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The Bow as a Hunter's Weapon
by Van Allen Lyman
Forest and Stream, January, 1921
All the cunning and sagacity of the savage is needed to successfully stalk game with this age-old implement of the chase
Part 1 of 5

THE recent war, with its revival in new and more efficient forms of medieval weapons, seems also to have awakened the general interest of sportsmen in the gun's predecessor, the bow and arrow.

Four hundred years ago the bow and arrow held first place; now it has well nigh disappeared from the face of the earth as a weapon, except in the hands of the few savage peoples remaining, as yet, untouched by white man's influence.

It was to satisfy an ungratified curiosity on the subject that the writer spent on different occasions considerable time and not a little money on investigation of and experimentation with the possibilities of archery. As a gun crank, target shooter and hunter the writer necessarily considered, more or less from the viewpoint of one curious to know, the bow as compared with the firearms of to-day, and to what extent a bow could be made to serve practically the modern hunter, if at all.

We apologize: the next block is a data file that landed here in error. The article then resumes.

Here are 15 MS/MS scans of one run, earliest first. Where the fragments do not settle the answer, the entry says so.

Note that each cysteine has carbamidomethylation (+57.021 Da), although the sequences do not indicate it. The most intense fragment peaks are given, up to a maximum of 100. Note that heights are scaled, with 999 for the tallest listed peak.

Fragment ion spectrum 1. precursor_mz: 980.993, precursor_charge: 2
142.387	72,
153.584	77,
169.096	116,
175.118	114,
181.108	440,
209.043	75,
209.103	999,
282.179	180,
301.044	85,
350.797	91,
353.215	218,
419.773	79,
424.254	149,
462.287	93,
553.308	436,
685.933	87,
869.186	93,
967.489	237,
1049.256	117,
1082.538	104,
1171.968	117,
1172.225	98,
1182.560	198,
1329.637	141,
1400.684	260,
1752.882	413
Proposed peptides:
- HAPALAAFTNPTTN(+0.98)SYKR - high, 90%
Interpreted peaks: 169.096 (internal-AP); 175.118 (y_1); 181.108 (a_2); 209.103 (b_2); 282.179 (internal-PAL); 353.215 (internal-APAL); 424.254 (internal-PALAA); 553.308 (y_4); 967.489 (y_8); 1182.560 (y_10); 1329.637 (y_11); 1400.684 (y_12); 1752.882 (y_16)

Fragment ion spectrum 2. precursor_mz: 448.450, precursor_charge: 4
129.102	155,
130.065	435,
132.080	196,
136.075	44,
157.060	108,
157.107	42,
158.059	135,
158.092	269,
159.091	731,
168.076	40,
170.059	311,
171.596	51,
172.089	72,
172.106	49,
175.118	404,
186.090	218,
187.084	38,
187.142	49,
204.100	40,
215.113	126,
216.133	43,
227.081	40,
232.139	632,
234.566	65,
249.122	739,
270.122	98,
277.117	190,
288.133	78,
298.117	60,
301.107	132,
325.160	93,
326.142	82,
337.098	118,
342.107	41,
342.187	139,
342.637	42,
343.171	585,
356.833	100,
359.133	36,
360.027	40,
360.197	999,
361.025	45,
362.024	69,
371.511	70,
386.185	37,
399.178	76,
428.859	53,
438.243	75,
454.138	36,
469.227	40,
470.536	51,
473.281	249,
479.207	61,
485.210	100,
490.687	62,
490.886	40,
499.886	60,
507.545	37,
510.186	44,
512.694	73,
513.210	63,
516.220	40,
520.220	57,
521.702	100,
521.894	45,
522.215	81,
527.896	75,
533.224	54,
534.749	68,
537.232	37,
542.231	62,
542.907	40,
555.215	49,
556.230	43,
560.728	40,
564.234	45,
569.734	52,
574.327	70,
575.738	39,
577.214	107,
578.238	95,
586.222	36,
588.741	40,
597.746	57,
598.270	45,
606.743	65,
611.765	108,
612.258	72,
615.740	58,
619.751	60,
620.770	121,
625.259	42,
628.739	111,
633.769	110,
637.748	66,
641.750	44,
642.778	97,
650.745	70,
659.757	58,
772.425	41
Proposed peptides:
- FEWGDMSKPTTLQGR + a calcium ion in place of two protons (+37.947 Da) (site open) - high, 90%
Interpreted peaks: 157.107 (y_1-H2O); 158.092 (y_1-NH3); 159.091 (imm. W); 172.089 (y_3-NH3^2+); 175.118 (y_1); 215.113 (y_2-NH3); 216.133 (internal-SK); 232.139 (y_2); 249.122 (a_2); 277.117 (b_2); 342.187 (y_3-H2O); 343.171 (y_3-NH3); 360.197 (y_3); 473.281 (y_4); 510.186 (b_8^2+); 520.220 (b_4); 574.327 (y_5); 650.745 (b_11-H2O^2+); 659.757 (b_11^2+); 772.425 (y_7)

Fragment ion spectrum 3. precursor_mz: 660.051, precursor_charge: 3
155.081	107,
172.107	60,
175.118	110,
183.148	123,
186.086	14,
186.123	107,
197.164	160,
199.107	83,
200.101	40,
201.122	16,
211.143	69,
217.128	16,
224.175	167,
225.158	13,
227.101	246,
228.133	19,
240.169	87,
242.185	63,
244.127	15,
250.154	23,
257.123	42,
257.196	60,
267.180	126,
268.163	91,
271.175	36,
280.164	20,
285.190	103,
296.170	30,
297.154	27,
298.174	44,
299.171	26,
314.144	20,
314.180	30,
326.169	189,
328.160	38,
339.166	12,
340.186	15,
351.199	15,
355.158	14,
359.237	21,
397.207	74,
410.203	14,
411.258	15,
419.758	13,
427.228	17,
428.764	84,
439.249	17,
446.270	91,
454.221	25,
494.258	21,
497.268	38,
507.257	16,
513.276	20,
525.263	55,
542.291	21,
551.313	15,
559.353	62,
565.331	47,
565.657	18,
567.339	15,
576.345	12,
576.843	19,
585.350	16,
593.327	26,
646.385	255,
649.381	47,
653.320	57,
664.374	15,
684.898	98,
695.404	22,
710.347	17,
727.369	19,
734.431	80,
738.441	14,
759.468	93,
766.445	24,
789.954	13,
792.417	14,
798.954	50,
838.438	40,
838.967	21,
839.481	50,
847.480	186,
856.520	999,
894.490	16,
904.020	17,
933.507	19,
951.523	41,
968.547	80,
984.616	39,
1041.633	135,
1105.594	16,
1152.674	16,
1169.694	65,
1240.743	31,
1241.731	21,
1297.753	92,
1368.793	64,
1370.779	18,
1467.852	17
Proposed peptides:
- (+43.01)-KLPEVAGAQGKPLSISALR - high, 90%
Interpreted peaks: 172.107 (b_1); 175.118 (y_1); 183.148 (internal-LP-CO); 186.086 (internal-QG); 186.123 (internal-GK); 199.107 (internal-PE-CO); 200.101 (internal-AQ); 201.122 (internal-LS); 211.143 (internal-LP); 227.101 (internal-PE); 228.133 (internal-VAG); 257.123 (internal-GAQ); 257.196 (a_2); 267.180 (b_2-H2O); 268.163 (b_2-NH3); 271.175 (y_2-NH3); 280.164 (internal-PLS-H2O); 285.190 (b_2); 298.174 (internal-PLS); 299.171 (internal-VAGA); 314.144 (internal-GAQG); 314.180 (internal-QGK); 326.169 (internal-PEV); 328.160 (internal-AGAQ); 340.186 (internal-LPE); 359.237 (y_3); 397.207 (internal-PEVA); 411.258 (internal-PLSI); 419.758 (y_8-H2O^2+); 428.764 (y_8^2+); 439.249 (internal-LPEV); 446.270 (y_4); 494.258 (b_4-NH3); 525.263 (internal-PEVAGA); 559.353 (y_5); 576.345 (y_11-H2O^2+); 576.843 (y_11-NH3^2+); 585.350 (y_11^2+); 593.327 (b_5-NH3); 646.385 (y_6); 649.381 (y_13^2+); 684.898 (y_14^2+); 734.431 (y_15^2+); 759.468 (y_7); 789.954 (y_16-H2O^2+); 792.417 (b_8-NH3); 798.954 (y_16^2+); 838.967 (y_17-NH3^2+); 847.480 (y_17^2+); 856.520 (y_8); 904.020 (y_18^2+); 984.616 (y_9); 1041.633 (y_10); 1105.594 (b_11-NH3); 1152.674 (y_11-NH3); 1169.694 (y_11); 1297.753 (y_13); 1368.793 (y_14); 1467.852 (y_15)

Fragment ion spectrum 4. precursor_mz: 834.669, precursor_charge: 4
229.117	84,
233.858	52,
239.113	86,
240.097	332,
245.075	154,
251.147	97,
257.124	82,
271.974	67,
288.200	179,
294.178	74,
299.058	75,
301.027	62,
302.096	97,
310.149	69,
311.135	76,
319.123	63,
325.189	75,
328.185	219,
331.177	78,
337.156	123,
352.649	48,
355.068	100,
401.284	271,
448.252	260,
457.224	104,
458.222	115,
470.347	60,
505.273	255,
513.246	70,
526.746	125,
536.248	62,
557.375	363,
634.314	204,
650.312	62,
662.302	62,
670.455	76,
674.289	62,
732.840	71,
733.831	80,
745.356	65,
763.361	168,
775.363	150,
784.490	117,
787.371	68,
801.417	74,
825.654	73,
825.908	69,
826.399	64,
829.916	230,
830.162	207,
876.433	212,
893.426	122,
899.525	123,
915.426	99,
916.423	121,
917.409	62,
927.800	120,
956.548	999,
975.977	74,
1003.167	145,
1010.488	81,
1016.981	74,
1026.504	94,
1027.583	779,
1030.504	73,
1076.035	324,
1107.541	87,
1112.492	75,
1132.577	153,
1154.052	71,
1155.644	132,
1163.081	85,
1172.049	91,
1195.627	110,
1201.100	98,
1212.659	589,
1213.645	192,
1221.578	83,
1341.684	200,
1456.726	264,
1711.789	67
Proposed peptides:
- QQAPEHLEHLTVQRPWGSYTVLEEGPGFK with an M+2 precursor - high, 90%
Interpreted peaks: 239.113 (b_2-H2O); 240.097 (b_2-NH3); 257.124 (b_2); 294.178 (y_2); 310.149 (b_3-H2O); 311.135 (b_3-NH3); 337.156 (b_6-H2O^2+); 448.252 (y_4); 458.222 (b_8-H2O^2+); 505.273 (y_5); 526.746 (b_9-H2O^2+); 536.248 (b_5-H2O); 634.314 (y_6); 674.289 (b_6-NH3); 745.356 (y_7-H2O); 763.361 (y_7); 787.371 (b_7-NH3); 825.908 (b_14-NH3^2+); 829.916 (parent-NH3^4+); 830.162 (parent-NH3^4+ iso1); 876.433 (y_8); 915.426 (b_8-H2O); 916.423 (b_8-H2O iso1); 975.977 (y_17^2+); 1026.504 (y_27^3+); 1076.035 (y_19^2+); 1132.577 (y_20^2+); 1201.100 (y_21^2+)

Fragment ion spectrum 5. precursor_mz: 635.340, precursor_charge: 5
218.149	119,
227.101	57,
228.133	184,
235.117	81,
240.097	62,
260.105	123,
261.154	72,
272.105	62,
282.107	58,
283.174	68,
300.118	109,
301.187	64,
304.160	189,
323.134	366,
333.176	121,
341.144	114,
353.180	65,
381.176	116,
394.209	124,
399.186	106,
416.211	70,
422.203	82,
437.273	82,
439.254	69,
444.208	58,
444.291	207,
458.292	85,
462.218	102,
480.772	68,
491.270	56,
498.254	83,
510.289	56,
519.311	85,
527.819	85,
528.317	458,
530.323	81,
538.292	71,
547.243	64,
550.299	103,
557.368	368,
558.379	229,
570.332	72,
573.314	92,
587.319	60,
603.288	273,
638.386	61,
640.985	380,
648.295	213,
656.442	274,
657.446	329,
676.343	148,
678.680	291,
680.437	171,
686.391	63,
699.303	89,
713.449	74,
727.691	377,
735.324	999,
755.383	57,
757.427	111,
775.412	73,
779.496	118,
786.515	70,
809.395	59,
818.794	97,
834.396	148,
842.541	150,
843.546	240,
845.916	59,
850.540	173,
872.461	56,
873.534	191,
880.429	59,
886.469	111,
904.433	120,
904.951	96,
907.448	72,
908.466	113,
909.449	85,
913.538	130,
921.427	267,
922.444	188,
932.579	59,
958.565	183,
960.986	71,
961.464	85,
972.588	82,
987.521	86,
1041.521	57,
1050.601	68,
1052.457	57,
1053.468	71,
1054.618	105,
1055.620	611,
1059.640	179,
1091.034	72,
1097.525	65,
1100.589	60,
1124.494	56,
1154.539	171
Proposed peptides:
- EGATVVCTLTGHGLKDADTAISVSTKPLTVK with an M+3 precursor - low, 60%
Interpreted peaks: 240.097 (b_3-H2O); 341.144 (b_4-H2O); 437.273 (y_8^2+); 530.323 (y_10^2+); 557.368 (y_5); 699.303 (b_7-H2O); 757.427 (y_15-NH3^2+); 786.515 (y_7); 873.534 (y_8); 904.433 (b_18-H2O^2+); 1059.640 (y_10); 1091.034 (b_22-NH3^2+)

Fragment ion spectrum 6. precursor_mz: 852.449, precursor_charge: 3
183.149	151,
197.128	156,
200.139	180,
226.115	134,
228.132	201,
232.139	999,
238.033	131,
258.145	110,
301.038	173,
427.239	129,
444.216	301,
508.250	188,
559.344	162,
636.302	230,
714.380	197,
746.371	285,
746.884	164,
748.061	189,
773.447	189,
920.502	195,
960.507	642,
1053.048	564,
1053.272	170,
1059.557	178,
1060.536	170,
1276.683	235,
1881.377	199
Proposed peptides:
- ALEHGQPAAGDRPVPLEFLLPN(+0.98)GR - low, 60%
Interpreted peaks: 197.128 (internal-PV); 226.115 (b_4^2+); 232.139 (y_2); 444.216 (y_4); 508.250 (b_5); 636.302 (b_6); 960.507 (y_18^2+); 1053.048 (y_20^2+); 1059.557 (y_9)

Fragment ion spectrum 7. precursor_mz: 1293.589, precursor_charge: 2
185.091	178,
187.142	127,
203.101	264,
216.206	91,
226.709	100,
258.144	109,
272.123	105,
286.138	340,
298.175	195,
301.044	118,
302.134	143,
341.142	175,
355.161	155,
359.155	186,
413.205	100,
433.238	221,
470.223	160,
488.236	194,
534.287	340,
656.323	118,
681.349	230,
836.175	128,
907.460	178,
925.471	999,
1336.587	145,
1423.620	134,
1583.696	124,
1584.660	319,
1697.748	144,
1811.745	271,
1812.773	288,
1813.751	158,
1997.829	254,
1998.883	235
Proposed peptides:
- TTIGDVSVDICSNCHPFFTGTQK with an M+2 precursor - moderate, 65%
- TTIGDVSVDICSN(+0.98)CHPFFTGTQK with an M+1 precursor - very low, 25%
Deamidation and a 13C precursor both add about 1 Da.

Several years of traveling and residence in different parts of Central America gave the writer opportunity to see and experiment with native Indian bows and arrows. Wherever the Indian has been able to obtain firearms, the bow has been practically discontinued years ago in favor of the gun, usually smooth-bore and muzzle-loading. The bow is, however, often retained for shooting fish and small birds. Central American bows seem as a general thing to be rather short and doubtless they are made this way because a longer bow would be objectionable to carry about in thick jungle. The wood of which they are made varies but is frequently some one of the various species of palm. The arrows are usually of reed, tipped with a heavier wood, often black palm, and are not always feathered.